Word About Your Flash Position

Be aware that if you choose to position your flashgun in front of your housing and out past your port, towards the creature, then you run the risk of it being spooked — not by your presence or your housing but by the intrusion of your flashgun into its comfort zone!

The fish swims away, you become frustrated and you blame your powers of stealth, when all the time it was simply the close proximity of your flashgun to the subject.

If you are approaching a shy bottom-dwelling subject:

• Set your flash, exposure and camera orientation.

• Simulate the opportunity by shooting a test shot along the sand to determine whether your flashguns are placed correctly.

• Do this a distance away from the subject — it will only take a moment.

• When you then move in on the real thing, you can be confident that your camera/ lighting techniques are sound.

When you take a shot, there is an overwhelming desire to view the LCD after every frame: human nature, probably, but believe in yourself — it can become a habit.

You know exactly how the shot will look, BUTcuriosity gets the better and you take a peek. I have often seen the camera being lifted from the eye and moved forward a foot or so to take a comfortable look at the LCD. The action of moving the camera in this manner and the direction of movement is thrusting the camera rig directly in the face of the subject. I see so many subjects spooked by this action!

I still forget and do it now, even though I know I am pushing my housing towards the creature I'm trying so hard not to disturb. If like me you are prone to this then affix a sticker to the back of your housing with a prompt you will remember. Also, notice your buddy will do the same thing. The LCD review is like a magnet to our eye. I know I encourage constant review but spooky subjects are not the time and the place.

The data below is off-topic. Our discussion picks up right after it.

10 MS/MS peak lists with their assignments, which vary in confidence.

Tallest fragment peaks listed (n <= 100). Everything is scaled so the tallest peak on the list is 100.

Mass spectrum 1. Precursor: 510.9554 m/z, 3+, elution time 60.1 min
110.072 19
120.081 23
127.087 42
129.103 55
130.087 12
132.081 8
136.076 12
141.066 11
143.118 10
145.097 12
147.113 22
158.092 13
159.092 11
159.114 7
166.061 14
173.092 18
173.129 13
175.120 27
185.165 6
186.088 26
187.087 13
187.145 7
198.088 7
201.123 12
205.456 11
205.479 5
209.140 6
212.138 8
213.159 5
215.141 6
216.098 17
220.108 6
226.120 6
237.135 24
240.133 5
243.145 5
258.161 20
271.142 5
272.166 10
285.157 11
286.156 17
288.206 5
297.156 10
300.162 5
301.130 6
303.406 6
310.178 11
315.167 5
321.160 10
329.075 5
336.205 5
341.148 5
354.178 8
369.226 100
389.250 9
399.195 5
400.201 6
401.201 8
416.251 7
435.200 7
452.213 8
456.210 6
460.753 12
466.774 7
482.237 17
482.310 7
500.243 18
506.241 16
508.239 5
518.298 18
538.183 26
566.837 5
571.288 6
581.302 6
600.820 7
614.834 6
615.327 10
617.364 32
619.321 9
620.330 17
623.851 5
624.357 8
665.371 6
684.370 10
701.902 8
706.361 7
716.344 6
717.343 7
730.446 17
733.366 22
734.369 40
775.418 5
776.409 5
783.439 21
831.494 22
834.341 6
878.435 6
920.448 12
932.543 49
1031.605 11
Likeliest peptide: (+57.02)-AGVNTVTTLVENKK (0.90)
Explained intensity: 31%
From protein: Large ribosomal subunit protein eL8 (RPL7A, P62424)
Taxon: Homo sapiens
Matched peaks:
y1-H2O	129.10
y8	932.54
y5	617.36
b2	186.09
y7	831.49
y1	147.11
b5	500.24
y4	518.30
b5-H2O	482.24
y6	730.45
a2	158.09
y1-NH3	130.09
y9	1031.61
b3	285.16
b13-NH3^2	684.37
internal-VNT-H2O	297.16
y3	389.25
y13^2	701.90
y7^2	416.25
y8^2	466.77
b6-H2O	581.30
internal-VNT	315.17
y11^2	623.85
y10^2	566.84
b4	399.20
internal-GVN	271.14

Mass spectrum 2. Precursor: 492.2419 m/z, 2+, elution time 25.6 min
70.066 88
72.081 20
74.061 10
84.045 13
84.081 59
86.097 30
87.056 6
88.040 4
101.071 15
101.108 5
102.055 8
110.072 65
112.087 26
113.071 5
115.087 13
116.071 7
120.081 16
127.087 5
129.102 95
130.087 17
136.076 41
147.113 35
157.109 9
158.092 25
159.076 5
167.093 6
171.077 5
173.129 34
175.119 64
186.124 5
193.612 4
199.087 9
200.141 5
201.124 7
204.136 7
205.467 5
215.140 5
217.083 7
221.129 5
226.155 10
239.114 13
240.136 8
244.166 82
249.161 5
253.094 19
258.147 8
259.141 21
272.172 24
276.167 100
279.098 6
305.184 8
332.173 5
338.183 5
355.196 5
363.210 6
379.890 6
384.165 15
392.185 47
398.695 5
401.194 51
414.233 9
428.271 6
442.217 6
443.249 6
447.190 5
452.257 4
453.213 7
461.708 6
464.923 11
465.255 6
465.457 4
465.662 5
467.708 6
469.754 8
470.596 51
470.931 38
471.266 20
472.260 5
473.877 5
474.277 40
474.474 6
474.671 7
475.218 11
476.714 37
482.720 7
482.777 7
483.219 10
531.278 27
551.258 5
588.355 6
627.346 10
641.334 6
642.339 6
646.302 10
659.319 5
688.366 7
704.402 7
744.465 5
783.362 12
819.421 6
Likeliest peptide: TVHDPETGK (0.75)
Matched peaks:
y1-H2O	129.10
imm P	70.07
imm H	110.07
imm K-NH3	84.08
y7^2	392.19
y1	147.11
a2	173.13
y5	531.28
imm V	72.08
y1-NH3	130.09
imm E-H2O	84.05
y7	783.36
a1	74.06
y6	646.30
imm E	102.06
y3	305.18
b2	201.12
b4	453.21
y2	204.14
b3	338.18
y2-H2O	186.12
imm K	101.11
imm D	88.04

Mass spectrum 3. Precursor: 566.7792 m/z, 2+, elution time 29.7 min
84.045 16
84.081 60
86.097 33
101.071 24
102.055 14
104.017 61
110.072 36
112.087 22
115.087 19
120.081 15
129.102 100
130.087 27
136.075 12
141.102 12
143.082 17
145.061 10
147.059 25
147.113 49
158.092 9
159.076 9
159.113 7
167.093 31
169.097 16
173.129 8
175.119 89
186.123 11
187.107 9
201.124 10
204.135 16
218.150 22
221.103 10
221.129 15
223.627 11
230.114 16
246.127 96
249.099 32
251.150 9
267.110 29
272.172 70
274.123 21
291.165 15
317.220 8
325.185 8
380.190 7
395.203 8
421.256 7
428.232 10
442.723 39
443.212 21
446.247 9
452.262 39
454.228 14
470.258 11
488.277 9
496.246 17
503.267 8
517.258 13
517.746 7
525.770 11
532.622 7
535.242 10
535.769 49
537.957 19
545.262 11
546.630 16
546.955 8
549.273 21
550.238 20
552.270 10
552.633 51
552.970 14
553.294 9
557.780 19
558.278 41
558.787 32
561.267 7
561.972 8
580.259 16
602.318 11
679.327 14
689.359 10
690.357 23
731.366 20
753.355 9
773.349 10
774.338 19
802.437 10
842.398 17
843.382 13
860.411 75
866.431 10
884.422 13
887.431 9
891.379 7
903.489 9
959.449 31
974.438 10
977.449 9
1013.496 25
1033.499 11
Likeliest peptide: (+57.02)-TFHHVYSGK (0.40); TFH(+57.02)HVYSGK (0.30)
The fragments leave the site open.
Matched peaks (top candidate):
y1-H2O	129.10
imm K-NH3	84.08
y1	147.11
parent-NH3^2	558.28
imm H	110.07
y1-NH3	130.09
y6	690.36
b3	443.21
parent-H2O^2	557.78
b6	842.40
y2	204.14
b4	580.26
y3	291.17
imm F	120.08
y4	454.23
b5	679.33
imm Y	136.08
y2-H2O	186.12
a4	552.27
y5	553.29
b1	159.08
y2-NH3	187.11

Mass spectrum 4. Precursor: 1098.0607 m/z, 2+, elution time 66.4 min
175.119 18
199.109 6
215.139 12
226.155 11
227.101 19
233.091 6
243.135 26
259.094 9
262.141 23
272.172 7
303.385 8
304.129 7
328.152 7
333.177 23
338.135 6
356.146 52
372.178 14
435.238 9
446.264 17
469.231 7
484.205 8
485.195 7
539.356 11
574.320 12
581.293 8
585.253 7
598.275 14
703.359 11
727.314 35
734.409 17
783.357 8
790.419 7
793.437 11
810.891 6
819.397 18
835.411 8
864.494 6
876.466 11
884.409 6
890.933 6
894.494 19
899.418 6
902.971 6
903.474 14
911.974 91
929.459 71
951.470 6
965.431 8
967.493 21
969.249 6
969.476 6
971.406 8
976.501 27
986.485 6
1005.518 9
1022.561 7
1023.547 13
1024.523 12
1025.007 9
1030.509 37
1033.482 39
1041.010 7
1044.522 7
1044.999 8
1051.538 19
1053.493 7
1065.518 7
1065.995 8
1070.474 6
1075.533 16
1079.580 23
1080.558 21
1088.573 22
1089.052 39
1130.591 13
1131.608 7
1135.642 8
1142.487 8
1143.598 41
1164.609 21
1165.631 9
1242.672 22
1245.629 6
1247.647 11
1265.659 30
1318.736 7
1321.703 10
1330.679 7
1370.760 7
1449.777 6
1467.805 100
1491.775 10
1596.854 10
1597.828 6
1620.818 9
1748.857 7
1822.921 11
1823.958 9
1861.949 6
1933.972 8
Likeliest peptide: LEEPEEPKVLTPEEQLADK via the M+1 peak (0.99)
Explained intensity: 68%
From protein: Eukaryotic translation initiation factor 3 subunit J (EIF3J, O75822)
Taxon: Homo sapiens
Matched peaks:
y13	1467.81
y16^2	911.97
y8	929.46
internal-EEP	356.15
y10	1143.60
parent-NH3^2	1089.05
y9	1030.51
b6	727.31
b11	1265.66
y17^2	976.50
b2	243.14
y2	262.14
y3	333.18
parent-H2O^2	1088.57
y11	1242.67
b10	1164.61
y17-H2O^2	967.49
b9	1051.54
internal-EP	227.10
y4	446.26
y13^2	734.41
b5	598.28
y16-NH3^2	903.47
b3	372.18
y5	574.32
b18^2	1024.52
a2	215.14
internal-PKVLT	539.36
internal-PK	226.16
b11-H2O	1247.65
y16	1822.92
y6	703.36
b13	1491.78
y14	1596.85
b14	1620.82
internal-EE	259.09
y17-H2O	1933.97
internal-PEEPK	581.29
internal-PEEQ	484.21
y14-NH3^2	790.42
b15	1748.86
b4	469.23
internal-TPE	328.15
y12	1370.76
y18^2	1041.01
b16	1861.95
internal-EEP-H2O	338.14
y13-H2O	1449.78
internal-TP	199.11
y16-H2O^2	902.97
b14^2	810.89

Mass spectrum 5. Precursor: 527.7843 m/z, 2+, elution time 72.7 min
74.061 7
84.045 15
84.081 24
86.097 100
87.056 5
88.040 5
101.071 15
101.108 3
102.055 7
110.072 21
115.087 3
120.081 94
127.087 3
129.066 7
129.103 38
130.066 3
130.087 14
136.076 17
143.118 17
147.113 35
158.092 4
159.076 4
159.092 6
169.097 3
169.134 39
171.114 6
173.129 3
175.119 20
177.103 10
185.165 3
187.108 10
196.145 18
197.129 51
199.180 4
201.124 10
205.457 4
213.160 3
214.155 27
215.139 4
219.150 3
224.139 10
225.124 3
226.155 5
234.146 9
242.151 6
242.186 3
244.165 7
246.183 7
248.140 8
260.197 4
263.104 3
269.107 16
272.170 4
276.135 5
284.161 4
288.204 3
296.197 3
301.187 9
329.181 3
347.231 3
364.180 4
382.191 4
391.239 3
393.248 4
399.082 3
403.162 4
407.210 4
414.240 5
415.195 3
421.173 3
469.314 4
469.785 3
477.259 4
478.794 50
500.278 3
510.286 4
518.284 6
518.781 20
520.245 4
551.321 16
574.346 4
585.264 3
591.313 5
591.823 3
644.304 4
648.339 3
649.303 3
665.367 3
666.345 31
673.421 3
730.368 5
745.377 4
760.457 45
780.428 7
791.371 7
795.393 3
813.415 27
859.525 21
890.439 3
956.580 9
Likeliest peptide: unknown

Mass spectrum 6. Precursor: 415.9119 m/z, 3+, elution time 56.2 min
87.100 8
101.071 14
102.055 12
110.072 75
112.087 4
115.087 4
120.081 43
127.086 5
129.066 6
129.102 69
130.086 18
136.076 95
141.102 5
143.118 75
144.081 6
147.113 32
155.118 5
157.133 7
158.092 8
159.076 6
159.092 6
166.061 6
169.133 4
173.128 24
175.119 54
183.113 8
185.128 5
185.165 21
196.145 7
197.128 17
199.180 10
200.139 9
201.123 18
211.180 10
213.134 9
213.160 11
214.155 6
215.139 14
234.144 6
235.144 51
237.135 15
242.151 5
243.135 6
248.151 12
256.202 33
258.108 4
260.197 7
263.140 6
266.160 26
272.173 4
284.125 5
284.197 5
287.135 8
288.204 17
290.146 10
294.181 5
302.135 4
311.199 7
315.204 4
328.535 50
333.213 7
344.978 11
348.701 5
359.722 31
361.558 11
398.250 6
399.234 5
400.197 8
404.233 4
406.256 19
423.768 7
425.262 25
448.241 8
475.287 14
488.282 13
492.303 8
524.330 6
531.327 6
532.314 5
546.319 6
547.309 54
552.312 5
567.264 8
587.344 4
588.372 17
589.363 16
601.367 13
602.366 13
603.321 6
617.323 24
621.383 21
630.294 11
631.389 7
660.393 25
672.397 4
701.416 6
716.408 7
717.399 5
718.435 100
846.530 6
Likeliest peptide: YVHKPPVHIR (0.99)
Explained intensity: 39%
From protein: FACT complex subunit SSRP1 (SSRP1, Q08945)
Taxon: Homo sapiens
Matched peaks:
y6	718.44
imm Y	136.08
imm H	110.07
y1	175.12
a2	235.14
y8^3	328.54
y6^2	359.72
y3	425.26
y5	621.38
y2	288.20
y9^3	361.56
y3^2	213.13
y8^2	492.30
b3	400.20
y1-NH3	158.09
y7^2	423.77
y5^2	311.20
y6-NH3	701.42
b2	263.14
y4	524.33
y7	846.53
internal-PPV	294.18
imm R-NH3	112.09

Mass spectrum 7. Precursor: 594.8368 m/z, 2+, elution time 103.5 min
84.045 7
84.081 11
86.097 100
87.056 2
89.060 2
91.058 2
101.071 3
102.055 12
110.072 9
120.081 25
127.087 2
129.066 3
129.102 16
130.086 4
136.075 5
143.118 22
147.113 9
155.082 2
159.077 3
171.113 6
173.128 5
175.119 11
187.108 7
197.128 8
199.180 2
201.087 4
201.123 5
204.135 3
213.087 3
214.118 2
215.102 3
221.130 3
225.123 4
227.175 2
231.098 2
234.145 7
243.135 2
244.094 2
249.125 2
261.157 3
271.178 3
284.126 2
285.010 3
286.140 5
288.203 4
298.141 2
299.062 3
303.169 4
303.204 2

You will find that when the action is fast, every other seven to 10 shots for review may suffice and satisfy your curiosity. I fully appreciate this is a very subjective observation, and whilst I do not intend to be prescriptive, it may just give you the edge the next time you are shooting a skittish subject.

• Set up your lighting and your composition, and

• If the action is occurring, keep your eye on the viewfinder.

• Trust your trigger finger and resist the temptation to review the LCD after every single shot.

fig. 5.22 By Leena Roy. Leena has considered her approach before moving in to shoot this wobbegong shark and approached it from a photogenic angle. 1/250thsec at 18, Canon Ixus 980, an Epoque ES-230DS flashgun, UFL 65AD Inon wide angle lens.

fig. 5.22 By Leena Roy. Leena has considered her approach before moving in to shoot this wobbegong shark and approached it from a photogenic angle. 1/250thsec at 18, Canon Ixus 980, an Epoque ES-230DS flashgun, UFL 65AD Inon wide angle lens.

fig. 5.23 Hawkfish are plentiful in the Red Sea and make colourful images but they are very skittish and frustrate the most patient photographer. My tip is to consider your approach. Position your flashgun before you move in and keep your eye on the subject. Resist the temptation to review your LCD as any sudden movement will spook them. For every 20 that I approach, I may get this close once or twice. I doubt that I would have been able to compose this tightly using a 60 mm macro lens.

Nikon D200, Nikon 105 mm macro lens, one flash Inon flashgun (the other turned to off). F16 at 1/30th sec shutter, ISO 200. I choose 1/30th to record the blue water background as blue as opposed to dark blue or black.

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